Introduction
Our primary inspiration for this installation was the Sagano Bamboo Forest, near Kyoto, Japan. The light shining through the densely packed bamboo grove, combined with the natural noises of rustling leaves and creaking stalks, creates a tranquil, otherworldly environment. Our aim is to recreate this meditative atmosphere in the garden, utilizing reflection to mimic the filtered sunlight and the sway of the bamboo to control the sounds of the water feature. Visitors interact with the installation by walking through the garden, causing the projection color to change with their location. 
ABOUT
A projector mounted on the patio overhang is directed towards the water feature on the opposite side of the garden. Projection mapping is used to match the light to the shape of the garden. Because the light is projected at an angle, some light is reflected onto the bamboo backdrop, illuminating the section of the garden. 
The design makes use of the relatively clear space in the center of the garden. The triad of planters essentially functions as a color selector, using inputs from proximity sensors on each planter to set red, green, and blue color values, corresponding to a color on the RGB color scale.  This allows visitors to control the color of the projection while simultaneously exploring the space. If there is no input from the proximity sensors, the projection color will return to a default setting.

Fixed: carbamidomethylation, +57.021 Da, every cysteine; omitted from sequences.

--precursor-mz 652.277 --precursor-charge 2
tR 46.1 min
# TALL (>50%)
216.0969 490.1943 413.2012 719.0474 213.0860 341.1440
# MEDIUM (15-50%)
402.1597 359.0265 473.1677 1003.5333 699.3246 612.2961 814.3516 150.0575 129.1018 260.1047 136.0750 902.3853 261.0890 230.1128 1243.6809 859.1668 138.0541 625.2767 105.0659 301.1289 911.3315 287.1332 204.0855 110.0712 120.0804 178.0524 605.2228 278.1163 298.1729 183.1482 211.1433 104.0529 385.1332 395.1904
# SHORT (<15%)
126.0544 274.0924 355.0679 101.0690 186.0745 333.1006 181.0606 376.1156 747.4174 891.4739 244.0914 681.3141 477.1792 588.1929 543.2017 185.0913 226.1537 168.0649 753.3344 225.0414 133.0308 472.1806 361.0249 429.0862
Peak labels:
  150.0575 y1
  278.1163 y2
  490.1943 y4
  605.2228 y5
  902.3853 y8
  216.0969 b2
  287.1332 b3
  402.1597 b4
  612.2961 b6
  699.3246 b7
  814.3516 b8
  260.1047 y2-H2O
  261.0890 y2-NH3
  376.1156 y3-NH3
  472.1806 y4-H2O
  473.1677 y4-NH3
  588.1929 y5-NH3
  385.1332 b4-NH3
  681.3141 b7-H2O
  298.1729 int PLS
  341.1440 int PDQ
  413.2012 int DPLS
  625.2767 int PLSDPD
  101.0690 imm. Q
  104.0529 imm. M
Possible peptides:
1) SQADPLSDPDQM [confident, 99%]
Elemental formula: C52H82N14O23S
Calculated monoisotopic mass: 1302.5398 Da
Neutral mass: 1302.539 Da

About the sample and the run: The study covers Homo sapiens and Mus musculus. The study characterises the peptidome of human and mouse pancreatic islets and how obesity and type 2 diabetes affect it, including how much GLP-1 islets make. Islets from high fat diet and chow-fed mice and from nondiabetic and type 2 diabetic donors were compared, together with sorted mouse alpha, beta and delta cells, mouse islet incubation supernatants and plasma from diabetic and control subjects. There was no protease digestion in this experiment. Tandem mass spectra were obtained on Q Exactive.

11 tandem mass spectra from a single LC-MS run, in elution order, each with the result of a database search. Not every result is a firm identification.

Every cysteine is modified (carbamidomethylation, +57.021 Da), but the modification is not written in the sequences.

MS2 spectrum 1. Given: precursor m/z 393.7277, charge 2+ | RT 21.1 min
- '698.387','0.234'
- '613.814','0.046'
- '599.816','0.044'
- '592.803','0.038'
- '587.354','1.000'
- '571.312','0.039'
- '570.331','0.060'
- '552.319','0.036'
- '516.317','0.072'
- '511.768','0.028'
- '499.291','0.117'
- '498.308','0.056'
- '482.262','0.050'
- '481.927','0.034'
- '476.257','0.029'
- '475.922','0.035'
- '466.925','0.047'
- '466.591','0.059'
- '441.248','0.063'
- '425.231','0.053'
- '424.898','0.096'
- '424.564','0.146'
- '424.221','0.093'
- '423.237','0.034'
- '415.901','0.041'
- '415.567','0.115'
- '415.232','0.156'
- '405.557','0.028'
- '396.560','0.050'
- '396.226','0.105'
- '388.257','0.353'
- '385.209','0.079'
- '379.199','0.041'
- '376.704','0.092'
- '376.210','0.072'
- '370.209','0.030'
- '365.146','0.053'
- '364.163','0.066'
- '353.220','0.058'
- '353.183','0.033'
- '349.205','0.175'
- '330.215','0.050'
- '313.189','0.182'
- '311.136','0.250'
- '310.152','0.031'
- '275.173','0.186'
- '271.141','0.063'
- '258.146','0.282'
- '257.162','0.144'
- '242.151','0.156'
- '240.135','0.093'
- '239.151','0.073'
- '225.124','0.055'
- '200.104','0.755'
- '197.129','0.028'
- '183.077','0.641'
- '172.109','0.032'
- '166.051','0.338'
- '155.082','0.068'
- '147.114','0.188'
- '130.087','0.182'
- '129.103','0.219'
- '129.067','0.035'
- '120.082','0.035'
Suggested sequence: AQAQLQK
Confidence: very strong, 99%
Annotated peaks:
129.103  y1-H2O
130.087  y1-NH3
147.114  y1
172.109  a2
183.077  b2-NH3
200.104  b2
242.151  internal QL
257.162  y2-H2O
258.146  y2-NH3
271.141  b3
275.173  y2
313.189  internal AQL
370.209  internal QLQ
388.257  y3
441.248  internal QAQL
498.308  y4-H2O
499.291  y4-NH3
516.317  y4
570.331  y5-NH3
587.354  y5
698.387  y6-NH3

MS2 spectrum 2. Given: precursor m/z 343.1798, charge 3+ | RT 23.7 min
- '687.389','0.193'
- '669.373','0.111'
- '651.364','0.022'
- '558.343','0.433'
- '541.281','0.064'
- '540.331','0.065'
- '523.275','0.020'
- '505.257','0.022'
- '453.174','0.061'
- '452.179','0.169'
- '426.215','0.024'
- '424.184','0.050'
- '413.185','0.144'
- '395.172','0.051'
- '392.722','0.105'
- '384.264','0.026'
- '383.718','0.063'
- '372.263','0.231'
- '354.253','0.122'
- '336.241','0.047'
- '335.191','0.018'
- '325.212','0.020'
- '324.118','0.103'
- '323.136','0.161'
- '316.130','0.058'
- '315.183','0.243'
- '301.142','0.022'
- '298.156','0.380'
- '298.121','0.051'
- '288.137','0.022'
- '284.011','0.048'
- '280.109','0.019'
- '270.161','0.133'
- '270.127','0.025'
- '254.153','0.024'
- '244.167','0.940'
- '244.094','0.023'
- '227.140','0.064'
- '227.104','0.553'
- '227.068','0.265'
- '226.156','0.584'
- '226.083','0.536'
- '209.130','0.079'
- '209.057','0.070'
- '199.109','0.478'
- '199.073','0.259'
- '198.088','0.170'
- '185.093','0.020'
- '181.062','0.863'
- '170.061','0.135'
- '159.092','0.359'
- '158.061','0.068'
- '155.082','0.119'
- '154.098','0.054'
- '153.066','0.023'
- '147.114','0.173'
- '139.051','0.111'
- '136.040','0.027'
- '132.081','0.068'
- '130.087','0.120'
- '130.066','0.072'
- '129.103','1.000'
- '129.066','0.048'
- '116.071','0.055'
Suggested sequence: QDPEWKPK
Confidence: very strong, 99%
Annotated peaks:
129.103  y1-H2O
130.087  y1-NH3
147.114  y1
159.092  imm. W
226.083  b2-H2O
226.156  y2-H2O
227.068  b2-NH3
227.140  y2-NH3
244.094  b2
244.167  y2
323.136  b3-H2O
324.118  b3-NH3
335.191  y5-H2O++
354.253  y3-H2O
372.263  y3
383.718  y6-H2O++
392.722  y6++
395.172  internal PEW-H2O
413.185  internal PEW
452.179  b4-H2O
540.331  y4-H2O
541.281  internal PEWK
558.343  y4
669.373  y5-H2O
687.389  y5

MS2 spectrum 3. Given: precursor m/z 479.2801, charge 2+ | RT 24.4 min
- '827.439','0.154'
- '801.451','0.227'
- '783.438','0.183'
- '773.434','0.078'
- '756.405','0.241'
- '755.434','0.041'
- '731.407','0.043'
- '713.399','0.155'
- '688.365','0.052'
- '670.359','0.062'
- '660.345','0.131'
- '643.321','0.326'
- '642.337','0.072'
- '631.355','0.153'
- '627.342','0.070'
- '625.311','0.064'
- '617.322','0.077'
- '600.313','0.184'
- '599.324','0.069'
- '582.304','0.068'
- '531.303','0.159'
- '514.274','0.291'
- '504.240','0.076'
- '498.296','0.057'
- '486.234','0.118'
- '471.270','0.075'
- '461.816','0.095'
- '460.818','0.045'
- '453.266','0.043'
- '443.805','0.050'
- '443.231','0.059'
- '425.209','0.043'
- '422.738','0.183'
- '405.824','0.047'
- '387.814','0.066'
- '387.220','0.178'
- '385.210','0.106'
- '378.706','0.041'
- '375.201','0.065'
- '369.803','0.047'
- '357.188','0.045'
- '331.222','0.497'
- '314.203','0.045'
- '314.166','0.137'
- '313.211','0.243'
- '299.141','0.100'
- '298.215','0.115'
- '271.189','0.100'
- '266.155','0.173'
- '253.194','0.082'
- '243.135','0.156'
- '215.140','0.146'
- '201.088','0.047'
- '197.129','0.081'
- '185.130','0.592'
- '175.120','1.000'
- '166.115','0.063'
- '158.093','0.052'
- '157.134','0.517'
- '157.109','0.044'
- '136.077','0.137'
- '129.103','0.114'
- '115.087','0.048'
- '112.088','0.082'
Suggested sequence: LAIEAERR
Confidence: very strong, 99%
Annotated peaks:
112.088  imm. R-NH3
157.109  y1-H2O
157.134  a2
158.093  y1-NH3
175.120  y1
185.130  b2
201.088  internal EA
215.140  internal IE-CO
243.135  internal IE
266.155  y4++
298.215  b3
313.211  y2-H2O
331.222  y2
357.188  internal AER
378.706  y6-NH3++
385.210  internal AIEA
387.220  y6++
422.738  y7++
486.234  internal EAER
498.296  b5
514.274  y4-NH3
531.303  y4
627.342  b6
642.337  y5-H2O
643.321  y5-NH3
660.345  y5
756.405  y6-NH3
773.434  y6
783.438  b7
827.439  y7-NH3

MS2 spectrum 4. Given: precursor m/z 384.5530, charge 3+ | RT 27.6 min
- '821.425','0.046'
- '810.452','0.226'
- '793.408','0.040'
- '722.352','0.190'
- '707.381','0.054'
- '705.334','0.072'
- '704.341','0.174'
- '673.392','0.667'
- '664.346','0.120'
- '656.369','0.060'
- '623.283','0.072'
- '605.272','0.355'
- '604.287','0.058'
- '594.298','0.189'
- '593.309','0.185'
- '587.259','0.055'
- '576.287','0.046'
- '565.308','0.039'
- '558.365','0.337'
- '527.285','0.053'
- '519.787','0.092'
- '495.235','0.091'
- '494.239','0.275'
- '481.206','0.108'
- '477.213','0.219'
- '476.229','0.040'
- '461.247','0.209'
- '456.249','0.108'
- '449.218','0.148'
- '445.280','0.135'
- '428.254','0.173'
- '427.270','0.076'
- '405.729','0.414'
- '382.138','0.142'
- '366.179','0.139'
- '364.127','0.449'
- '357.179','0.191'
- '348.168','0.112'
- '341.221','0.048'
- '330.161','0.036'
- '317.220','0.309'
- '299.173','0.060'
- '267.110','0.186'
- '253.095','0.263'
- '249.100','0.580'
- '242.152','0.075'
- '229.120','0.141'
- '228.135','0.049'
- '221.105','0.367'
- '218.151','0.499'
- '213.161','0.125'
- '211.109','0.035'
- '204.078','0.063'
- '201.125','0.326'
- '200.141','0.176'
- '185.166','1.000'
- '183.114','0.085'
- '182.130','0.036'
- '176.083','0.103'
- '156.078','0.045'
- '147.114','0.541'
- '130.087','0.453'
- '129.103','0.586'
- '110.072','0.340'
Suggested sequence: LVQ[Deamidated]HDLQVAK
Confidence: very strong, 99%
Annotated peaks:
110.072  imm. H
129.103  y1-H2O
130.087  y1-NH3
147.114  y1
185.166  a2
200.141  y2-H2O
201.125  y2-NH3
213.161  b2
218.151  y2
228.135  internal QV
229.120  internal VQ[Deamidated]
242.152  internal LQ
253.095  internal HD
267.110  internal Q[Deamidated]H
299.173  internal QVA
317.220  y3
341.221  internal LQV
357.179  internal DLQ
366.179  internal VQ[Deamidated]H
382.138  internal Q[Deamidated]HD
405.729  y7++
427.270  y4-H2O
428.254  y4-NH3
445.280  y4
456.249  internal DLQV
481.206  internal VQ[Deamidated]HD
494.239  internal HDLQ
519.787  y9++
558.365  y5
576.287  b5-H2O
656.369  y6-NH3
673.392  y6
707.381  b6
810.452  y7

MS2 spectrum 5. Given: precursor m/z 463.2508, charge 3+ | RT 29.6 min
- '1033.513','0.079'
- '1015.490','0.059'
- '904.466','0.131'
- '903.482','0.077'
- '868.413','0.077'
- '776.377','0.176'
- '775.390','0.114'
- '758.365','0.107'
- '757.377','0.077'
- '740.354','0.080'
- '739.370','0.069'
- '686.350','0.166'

Flex sensors attached to the bamboo offshoots sense the bending of the stems in the wind and use this information to set the volumetric flow rate of water into the pool. The flow rate affects the sound of the water feature, as well as the amount of disruption in the water, which changes the way the projection is reflected, thus creating dynamic light patterns on the bamboo. 

sensor location

PROCESS
We began by creating a proof-of-concept sensor prototype using three proximity sensors and a flex sensor. After some trial and error, we successfully exhibited that the color of the projection can be changed based on an object's proximity to the sensor. We were also able to get variable readings from the flex sensor, though we did not test it in the environment. Finally, we recreated the water feature and projected across it, showcasing possible light patterns and color shifts that would be reflected onto the bamboo grove. 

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